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Books Books 1 - 10 of 60 on And its sweet tears were salt with mortal mine; Against the red throb of its sunset-heart....  
" And its sweet tears were salt with mortal mine; Against the red throb of its sunset-heart I laid my own to beat, And share commingling heat; But not by that, by that, was eased my human smart. In vain my tears were wet on Heaven's grey cheek. For ah !... "
Poems - Page 51
by Francis Joseph Thompson - 1893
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The Atlantic monthly, Volume 112

Philip Gengembre Hubert - 1913
...have always found in Christ. When science has answered her last question, man still will be saying, Nature, poor step-dame, cannot slake my drouth; Let...of sky, and show me The breasts o' her tenderness. A HAY-BARN IDYL BY JOHN BURROUGHS EVERY farm boy knows how much wild life ebbs and flows about a country...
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Evolution of Expression Volume IV - Revised

Charles Wesley Emerson - 1905
...commingling heat; But not by that, by that, was eased my human smart. v1. Nature, poor stepdame, cannot shake my drouth ; Let her, if she would owe me, Drop yon blue bosom-veil of sky, and show me The breast o' her tenderness : Never did any milk of hers once bless my thirsting mouth. Nigh and nigh...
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Poems of sentiment and reflection

Poetry - 1912
...heat; But not by that, by that, was eased my human smart. In vain my tears were wet on Heaven's gray cheek. For ah! we know not what each other says, These...silences. Nature, poor stepdame, cannot slake my drouth; The Hound of Heaven 3021 Let her, if she would owe me, Drop yon blue bosom-veil of sky, and show me...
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The Catholic University Bulletin, Volume 18

1912
...one by one, they fell from him and left him in want and misery because he had looked to them alone. Nature, poor stepdame, cannot slake my drouth; Let her, if she would owe me, V Drop yon blue bosom-veil of sky, and show me The breasts o' her tenderness; Never did any milk of...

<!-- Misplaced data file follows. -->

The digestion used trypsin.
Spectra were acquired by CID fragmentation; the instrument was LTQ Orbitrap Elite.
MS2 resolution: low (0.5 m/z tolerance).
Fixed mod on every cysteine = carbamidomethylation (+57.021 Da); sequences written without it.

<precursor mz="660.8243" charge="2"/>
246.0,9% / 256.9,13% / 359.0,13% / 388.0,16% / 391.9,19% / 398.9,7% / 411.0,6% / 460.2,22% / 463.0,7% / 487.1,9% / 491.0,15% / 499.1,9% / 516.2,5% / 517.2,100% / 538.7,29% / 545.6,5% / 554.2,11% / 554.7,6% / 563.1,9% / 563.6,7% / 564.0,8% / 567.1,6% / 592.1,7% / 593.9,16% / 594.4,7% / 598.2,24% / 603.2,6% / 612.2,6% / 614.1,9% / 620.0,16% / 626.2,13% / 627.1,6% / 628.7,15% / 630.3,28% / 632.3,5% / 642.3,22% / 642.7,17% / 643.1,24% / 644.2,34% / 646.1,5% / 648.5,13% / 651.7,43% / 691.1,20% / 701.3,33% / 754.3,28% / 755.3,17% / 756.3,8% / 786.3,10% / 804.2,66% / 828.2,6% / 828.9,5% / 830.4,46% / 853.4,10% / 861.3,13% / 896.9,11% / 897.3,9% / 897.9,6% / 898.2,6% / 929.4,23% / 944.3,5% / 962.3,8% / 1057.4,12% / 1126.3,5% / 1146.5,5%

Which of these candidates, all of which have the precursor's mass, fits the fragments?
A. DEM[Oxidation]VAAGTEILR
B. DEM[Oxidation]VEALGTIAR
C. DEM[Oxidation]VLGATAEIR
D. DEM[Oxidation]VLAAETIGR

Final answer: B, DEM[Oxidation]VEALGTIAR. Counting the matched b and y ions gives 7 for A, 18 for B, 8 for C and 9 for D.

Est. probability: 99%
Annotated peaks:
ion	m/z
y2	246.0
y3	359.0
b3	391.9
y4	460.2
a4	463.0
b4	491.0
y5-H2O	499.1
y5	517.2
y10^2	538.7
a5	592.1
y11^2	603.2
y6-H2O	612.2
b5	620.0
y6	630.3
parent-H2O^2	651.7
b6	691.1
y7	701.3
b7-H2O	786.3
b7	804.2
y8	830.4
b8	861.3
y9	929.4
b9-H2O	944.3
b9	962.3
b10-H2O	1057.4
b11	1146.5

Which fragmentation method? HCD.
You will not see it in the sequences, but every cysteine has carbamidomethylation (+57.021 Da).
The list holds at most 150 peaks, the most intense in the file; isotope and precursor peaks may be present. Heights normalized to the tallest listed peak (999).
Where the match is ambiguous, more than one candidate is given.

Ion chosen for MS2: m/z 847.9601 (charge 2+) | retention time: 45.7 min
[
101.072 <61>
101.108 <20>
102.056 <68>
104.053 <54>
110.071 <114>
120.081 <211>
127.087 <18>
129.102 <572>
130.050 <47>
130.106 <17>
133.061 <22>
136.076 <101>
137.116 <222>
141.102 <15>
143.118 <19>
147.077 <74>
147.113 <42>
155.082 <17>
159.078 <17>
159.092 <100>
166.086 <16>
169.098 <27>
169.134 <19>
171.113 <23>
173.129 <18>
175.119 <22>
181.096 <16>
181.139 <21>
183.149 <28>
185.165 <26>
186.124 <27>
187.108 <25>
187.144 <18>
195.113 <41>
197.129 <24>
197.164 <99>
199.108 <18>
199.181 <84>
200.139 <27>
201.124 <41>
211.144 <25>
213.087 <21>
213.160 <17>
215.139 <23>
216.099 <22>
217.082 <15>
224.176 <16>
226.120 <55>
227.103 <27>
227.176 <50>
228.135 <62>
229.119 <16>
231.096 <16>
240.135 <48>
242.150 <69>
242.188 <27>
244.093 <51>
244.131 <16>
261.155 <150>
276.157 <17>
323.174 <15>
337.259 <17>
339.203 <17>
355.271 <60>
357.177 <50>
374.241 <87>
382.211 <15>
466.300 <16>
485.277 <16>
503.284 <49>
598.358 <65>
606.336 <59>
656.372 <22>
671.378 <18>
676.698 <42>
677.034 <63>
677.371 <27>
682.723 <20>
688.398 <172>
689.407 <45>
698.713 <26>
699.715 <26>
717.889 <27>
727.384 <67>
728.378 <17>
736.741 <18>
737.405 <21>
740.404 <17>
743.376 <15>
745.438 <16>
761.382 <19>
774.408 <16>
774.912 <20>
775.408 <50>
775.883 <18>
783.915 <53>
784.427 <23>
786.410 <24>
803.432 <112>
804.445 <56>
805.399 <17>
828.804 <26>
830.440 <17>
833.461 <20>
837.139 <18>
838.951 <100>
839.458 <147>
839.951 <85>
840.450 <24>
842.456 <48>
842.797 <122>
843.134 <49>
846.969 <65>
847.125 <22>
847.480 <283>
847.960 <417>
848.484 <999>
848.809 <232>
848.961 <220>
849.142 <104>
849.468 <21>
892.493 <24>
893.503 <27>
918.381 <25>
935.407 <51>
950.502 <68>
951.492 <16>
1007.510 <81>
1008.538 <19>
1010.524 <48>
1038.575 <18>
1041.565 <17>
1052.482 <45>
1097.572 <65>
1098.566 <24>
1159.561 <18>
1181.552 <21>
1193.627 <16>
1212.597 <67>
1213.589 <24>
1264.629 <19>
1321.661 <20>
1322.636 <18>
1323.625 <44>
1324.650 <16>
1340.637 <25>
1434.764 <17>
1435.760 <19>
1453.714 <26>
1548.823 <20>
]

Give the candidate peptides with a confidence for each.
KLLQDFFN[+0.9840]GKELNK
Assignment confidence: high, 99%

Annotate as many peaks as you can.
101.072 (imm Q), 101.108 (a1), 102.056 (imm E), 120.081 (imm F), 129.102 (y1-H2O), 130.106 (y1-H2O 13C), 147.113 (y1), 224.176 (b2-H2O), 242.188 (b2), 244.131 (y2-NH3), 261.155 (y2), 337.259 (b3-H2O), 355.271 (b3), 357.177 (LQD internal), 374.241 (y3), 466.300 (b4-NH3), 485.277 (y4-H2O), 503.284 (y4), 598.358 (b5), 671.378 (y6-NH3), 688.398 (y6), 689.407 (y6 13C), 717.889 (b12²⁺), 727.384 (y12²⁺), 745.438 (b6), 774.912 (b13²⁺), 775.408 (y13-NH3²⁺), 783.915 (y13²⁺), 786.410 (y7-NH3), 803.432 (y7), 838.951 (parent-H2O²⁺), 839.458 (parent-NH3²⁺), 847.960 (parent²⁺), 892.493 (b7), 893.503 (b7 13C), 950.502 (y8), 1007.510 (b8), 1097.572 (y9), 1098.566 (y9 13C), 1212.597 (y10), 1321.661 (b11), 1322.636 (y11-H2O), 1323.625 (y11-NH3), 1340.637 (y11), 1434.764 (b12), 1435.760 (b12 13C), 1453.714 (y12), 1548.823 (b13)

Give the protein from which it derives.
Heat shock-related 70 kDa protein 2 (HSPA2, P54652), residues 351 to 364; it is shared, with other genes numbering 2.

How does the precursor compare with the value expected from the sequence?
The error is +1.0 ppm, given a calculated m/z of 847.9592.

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The Atlantic Monthly, Volume 112

Current events - 1913
...have always found in Christ. When science has answered her last question, man still will be saying, Nature, poor step-dame, cannot slake my drouth; Let...of sky, and show me The breasts o" her tenderness. A HAY-BARN IDYL BY JOHN BURROUGHS EVERY farm boy knows how much wild life ebbs and flows about a country...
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Some Evidences of Mysticism in English Poetry of the Nineteenth Century

Sister Mary Pius Neenan - English poetry - 1916 - 85 pages
...unsubstantial, with no power to stay in the deeper cares and sorrows of life—her shrines were unavailing. "Nature, poor step-dame, cannot slake my drouth; Let her, if she would owe, Drop down yon blue bosom veil of sky, and show me The breasts o' her tenderness: Never did any milk...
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The English Poets: Addison to Blake

Thomas Humphry Ward - English poetry - 1918
...wet on Heaven's grey cheek. For ah! we know not what each other says, These things and I; in sound / speak — Their sound is but their stir, they speak...drouth, Let her, if she would owe me, Drop yon blue bosom- veil of sky, and show me The breasts o' her tenderness: Never did any milk of hers once bless...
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The Home Book of Verse: American and English, 1580-1918, Volume 2

American poetry - 1918 - 4009 pages
...wet on Heaven's gray cheek. For ah! we know not what each other says, These things and I; in sound / B m t ` 4[Q stcpdame, cannot slake my drouth; Let her, if she would owe me, Drop yon blue bosom-veil of sky, and...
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That One Face: Studies of the Place of Jesus in the Minds of Poets and Prophets

Richard Roberts - Jesus Christ - 1919 - 199 pages
...wet on Heaven's grey cheek, For ah, we know not what each other says, These things and I ; in sound / speak, Their sound is but their stir ; they speak...silences. Nature, poor stepdame, cannot slake my drouth; . Never did any milk of hers once bless My thirsting mouth." ' He had knocked at every door; and none...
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The Hound of Heaven: An Interpretation

Hound of heaven - 1921 - 89 pages
...Heaven's grey cheek. 95 For, ah! we know not what each other says, These tilings and I; in sound / speak — Their sound is but their stir, they speak...cannot slake my drouth; Let her, if she would owe me, 100 Drop yon blue bosom-veil of sky, and show me The breasts o' her tenderness: Never did any milk...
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